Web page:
Indigenous Studies Seminar Series: Kim Anderson
- Date: –17:00
- Location: Engelska parken 1-0062
- Lecturer: Kim Anderson; Diana Lewis; Cara Wehkamp; Sarina Perchank
- Organiser: CEMFOR
- Contact person: May-Britt Öhman
Let´s go to Nokom’s – grandma’s house - Revitalizing Indigenous Lands and Cultures in a Time of Reconciliation: Conversations with Canada
Kim Anderson, Canada Research Chair in Indigenous Relationships at the University of Guelph
Diana Lewis, PhD, Mi'kmaw of Sipekne’katik First Nation, Nova Scotia;
Cara Wehkamp, PhD in Environmental Biology, Algonquin Anishinàbe;
Sarina Perchak, Master Student,
and students of University of Guelph, Ontario, Kanada.
Discussant: Kaisa Huuva, PhD Student Sámi studies, Dept of Language Studies, Umeå University
The seminar is followed by a reception.
The territory now referred to as Canada has been populated by humans for a very long time, possibly as long as 130 000 years. European colonisation started in the 16 th century. In 1867 the Canadian federation was established, with the monarch of Great Britain as head of state. The term Indigenous peoples (or Aboriginal peoples) refers to First Nations, Métis and Inuit peoples. At the 2016 census by Statistics Canada, 1.67 million people identified as Indigenous, almost 5 per cent of the Canadian population.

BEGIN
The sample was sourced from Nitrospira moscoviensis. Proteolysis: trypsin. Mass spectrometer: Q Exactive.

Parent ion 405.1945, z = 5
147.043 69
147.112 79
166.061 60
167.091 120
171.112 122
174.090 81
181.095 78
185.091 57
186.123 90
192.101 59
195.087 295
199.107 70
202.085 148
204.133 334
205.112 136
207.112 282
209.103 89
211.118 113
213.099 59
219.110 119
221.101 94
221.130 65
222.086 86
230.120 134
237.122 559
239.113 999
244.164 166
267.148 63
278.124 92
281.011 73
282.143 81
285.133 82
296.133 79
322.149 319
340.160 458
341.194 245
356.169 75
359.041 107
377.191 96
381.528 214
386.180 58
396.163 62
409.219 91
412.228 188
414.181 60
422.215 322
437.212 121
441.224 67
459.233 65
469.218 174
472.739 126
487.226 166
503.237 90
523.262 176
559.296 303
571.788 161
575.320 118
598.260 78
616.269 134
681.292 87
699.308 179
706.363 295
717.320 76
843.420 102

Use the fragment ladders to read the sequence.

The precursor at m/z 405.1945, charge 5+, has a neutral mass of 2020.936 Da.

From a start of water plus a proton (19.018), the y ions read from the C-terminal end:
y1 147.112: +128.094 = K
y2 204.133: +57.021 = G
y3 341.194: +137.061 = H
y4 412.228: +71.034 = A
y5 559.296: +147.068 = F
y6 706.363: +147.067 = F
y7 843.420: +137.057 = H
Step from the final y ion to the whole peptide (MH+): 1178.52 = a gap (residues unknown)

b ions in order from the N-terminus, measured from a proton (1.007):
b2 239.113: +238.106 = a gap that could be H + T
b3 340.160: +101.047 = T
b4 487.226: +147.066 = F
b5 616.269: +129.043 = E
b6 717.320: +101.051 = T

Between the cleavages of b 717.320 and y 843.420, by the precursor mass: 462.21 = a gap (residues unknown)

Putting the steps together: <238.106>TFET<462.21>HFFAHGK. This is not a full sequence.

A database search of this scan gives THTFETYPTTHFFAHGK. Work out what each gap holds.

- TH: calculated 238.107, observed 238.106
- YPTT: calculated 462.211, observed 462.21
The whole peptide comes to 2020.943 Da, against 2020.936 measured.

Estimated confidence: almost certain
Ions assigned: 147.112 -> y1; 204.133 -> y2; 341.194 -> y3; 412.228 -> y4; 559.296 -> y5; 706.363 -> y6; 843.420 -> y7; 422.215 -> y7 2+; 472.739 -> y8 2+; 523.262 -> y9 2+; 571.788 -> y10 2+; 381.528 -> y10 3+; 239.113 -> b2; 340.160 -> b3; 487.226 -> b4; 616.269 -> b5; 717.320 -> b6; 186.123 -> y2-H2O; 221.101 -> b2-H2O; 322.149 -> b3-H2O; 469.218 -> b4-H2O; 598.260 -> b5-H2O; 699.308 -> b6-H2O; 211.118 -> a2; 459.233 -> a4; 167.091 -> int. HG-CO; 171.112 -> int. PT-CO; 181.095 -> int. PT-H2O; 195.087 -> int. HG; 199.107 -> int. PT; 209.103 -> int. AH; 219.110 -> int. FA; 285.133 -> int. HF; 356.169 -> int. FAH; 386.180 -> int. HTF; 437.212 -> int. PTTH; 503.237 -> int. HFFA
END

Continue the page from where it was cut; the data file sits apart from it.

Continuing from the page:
This seminar will cover some of the revitalization practices of Indigenous peoples within Canada, with a focus on southern Ontario and from the perspectives of students and faculty associated with the University of Guelph. These practices are taking place in the era of “reconciliation” that was prompted by the 2015 release of final report of the Truth and Reconciliation Commission (TRC) of Canada. The TRC issued 94 calls to action to address the legacy of colonization in Canada, and in particular, Indian residential schools. While the revitalization of Indigenous lands and cultures has been active among Indigenous peoples for more than half a century, the TRC has raised the discussion within Canada of how to move forward. The seminar will be presentation and discussion about what it means to be working in this time, with a focus on making Indigenous space in urban and institutional environments through food sovereignty work, storytelling practices and the building of an Indigenous grandmother’s cabin in the university arboretum, Nokom’s house. “Nokom” is Ojibway for grandmother. Nokom’s house is planned as a site for students and the local Indigenous community, to feel at home, nurtured, to rest. It is a space for relationship building. Students will be able to build relationships with the community through language, ceremonies, food, storytelling and animals around them.
Explanations, links, courses:
The term revitalization is the process of making something grow and develop again. This is of major importance for Indigenous people that have been forced into assimilation and pushed towards forgetting/loosing their own languages, cultures, worldviews, livelihoods, relations etc.
Read more about the 94 calls to action:
Read about Nokom’s house at University of Guelph:
Online free course on Indigenous history, culture, tradition: ”Indigenous Canada”:
About Indigenous peoples in Canada:
About Kim Anderson: